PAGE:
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Wide Bandgap Wakes Up

Superseding Silicon in Alternative Energy

For the five decades of Moore’s Law, the main thrust of semiconductor technology advancement has been about shrinking geometries, lowering voltages, and lowering power consumption. Silicon CMOS has dominated that domain, of course, and most of the world’s semiconductor production is now CMOS for digital circuits.

Quietly, however, significant progress has been made on the opposite end of the spectrum. Wide-bandgap materials such as Silicon Carbide (SiC) and Gallium Nitride (GaN) are pushing in the opposite direction from silicon – towards higher voltages and higher temperatures. Silicon has a bandgap (the energy required to cause a semiconductor to start conducting) of about 1 to 1.5 electron-volts. Wide-bandgap materials have a bandgap of 2 to 4 electron-volts. That makes them less conductive than silicon. It also allows them to operate at much higher voltages, frequencies, and temperatures. One nice feature of SiC is that it can be fabricated in normal CMOS fabs on the same lines as silicon devices, reducing the infrastructure cost. 

Wide-bandgap materials have been around for decades, used in RF applications as well as for LEDs and some power and switching applications. Today, however, alternative energy applications have become a huge driver in pushing the broad adoption of wide-bandgap materials. LED lighting has suddenly become ubiquitous, replacing incandescent lighting worldwide, and voltage converters and inverters have exploded in recent years in applications such as solar energy and electric vehicles. The need for higher efficiency has driven devices fabricated with wide-bandgap materials such as SiC and GaN into the spotlight.  

Two decades ago, wide-bandgap components were limited to things like 400V SiC Schottky diodes. Now, that range has expanded to include 1200V SiC Schottky diodes, rectifiers, BJTs, JFETs, MOSFETs, thyristors, and a variety of power modules and integrated devices designed to make wide-bandgap benefits available on a more drop-in basis.

The characteristics of wide-bandgap materials that make them interesting compared to lower bandgap materials are results of the higher energy gap. This gives devices the ability to operate at higher temperatures and to switch larger voltages, with roughly ten times better conduction and switching properties than silicon. The wide bandgap also puts the electronic transition energy into the range of visible light, making them ideal for LEDs and semiconductor lasers.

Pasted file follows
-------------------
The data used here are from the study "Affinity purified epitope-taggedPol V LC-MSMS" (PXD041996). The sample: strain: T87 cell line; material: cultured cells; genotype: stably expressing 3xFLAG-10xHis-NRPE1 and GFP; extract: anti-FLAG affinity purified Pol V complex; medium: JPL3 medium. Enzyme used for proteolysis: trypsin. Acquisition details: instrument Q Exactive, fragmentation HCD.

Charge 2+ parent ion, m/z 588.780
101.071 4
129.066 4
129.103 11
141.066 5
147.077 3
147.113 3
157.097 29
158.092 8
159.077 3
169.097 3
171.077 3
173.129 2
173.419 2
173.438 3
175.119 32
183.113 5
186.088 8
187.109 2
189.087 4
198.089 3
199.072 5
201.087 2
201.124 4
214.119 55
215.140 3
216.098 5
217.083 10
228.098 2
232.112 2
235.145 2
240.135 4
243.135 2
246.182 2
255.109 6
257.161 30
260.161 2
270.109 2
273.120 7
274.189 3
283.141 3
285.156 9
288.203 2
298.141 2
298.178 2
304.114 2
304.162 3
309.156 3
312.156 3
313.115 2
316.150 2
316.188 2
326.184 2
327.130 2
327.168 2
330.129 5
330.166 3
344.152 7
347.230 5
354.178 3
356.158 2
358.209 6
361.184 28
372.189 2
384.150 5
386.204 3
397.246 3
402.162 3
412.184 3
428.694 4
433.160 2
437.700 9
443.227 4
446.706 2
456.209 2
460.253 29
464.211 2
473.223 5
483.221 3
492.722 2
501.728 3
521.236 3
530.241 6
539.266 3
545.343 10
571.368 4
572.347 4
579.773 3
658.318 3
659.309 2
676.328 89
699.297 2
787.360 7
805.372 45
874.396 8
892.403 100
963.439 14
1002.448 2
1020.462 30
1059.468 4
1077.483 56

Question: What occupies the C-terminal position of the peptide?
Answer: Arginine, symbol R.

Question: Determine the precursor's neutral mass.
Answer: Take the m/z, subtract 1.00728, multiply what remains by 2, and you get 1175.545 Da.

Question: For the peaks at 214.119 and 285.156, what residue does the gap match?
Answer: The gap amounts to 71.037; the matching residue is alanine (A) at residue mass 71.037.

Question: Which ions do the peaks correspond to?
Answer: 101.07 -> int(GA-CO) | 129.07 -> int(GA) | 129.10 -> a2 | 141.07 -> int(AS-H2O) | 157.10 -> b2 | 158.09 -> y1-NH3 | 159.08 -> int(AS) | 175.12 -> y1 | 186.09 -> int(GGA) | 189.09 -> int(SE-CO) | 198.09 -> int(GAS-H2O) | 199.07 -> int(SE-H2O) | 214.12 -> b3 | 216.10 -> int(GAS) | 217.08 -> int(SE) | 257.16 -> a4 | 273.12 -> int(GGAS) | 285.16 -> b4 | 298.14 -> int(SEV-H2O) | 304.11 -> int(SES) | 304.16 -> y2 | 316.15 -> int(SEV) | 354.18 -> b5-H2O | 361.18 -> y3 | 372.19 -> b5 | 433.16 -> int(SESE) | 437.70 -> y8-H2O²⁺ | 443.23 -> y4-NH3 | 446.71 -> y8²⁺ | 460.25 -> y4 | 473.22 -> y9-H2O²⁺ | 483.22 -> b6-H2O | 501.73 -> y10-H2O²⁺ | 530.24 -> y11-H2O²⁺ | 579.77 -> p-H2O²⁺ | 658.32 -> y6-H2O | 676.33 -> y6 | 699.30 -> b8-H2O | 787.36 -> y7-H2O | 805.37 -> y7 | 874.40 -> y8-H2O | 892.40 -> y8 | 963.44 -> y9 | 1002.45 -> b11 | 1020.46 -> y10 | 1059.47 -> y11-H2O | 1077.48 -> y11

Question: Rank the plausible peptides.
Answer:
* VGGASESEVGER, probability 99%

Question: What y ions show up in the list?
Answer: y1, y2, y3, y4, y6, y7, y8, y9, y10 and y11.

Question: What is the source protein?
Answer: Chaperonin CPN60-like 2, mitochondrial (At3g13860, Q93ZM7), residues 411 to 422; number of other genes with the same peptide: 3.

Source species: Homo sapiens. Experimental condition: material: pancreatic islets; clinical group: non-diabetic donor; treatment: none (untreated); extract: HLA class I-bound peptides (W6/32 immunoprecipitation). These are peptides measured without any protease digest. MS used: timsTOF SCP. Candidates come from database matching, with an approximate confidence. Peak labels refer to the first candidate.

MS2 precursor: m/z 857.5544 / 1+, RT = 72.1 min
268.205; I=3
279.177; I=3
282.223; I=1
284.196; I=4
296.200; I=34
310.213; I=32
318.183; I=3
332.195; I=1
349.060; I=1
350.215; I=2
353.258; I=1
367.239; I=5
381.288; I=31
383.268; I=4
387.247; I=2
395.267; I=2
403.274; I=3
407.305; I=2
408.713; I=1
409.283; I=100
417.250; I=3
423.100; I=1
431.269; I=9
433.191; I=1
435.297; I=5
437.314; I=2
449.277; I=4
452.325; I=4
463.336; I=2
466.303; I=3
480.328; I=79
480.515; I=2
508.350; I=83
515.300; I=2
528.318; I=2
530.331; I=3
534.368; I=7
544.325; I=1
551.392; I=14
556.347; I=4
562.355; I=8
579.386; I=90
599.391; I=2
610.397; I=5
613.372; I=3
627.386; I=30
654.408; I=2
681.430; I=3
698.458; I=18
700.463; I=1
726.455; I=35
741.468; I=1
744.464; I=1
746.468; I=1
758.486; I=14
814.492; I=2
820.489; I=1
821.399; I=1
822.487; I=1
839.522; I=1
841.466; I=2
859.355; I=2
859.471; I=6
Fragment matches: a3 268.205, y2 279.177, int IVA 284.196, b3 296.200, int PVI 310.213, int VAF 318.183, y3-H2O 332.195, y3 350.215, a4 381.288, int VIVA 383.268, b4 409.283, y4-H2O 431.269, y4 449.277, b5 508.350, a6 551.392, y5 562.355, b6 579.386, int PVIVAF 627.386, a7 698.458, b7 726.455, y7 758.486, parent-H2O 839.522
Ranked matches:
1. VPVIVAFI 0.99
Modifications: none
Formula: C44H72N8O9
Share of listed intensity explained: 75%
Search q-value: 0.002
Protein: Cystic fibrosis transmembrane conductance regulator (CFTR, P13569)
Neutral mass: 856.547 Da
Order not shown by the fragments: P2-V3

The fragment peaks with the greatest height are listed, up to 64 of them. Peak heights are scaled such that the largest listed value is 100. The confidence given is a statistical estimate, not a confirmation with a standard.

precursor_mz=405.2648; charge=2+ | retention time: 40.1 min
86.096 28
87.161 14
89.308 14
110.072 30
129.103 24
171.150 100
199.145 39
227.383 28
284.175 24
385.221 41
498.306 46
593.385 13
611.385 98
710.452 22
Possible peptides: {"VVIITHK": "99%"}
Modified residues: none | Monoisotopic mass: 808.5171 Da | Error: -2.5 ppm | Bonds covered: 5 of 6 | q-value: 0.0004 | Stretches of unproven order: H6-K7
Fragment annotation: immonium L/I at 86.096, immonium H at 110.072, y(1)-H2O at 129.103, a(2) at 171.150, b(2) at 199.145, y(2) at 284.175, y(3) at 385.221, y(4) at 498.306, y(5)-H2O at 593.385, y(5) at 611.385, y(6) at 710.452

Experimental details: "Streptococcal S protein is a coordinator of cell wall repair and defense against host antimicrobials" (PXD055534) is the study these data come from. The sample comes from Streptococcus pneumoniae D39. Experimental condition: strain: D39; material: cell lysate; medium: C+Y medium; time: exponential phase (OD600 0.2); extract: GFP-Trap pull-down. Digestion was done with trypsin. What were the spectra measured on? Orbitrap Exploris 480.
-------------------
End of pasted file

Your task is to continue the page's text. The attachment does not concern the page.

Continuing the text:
As an example, one of the biggest barriers to the adoption of electric vehicles is charging time. Compared with refueling time of internal combustion cars, the recharge time for EVs is a deterrent to many consumers. EV chargers are rated from “Level 1” through “Level 4” – with the higher levels having higher power outputs. Tesla’s “Superchargers” have an output of around 120 kW. In order to get close to the speed of refueling a gasoline car, we would need an output of around 250 kW, which could recharge most EVs in around 5-10 minutes. Achieving those kinds of currents brings components such as high-voltage SiC diodes into play. Replacing silicon with SiC or GaN increases DC-to-DC and AC-to-DC conversion efficiencies in battery chargers from 85% to 95%, and DC-to-AC conversion in inverters from 96% to 99%.

We can’t simply take designs that were done with silicon components and swap in SiC or GaN, however. Because of the dramatically different properties of these materials and a completely different set of design constraints and limitations, we need to start almost from scratch with our wide-bandgap design. You’ll need to work on minimizing parasitic inductance and noise coupling, matching L and C, and precisely measuring voltage and current in feedback situations. Common-mode noise is a much more significant problem in wide-bandgap designs, requiring special care in mitigation. Commutation loop induction needs to be considered (and reduced) during PCB design. Gate-driving circuits for SiC and GaN are necessarily more complex than those required for conventional silicon circuits, and many of the suppliers of wide-bandgap semiconductors also offer pre-configured gate drivers to offset some of that design complexity.

The sudden spike in interest in wide-bandgap design has brought out a wave of semiconductor suppliers trying to grab a piece of the rapidly-expanding market. Just about every major power electronics component supplier now offers a selection of SiC and/or GaN devices, and most are working to differentiate themselves with tools, pre-configured subsystems, app notes, and support to reduce the engineering challenge of switching from silicon-based design to wide-bandgap and dealing with the higher frequencies, currents, temperatures, and power levels these devices are capable of handling.

Most market analysts forecast strong double-digit growth in wide-bandgap devices continuing over the next several years. Technologists also see the properties of wide-bandgap semiconductors as a possible path forward for Moore’s Law as silicon begins to run out of gas. All of these scenarios mean that engineers – particularly those of us designing power systems – need to take some time to familiarize ourselves with the unique properties and special design considerations required in order to get the maximum benefits from wide-bandgap technology. It will be interesting to watch.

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